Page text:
Musical Borrowing
An Annotated Bibliography

Individual record

[+] Harbison, John. "Peter Maxwell Davies' Taverner." Perspectives of New Music 11 (Fall-Winter 1972): 233-40.

The opera Taverner by Peter Maxwell Davies highlights the composer's ability to portray the struggle between old and new musical styles. Davies has always been interested in musical borrowing. In the late 1950s and early 1960s, this was manifested by his interest in melodic fragments from the seventeenth century. In the 1970s, his interest turned toward theatrical venues and his borrowing became more extensive. The opera tells the story of the composer John Taverner and is based on Taverner's In Nomine, stated in full only at the end of the work. Throughout the work, Davies plays with certain intervals and phrases from Taverner's piece, including the whole tones found in the cantus firmus and the tritones that appear in several voices. By greatly slowing the harmonic motion, Davies is able to reinterpret the pitches and their functions as they stood in the original. This relates to the theme of the opera, which involves an examination of the artist being in league with the devil and with death.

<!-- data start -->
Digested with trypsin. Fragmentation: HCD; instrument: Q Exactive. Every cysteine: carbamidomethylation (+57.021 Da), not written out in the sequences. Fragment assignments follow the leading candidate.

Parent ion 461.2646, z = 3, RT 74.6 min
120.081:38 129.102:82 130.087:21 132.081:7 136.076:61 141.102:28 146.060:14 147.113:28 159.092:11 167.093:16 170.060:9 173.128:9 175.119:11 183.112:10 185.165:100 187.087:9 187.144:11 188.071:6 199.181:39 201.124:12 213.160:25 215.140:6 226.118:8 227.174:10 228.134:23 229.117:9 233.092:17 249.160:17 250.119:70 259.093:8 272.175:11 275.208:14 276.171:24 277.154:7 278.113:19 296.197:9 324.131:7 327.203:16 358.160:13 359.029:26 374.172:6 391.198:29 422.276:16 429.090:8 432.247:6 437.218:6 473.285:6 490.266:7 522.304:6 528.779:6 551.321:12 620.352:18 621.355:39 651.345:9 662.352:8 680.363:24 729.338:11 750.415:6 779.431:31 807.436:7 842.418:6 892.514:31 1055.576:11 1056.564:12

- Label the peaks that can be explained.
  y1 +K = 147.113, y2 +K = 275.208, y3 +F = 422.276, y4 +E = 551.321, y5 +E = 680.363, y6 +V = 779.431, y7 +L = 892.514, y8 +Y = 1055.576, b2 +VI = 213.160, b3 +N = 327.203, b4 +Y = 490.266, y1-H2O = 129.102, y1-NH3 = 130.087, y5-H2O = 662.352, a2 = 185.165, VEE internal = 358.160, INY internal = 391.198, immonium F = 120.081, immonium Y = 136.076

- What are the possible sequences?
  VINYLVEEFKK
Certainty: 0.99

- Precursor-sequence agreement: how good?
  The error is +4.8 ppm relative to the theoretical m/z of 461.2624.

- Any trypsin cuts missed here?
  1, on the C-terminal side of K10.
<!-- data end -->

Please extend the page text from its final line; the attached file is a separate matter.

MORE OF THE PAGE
Index Classifications: 1900s

Contributed by: Jessica Sternfeld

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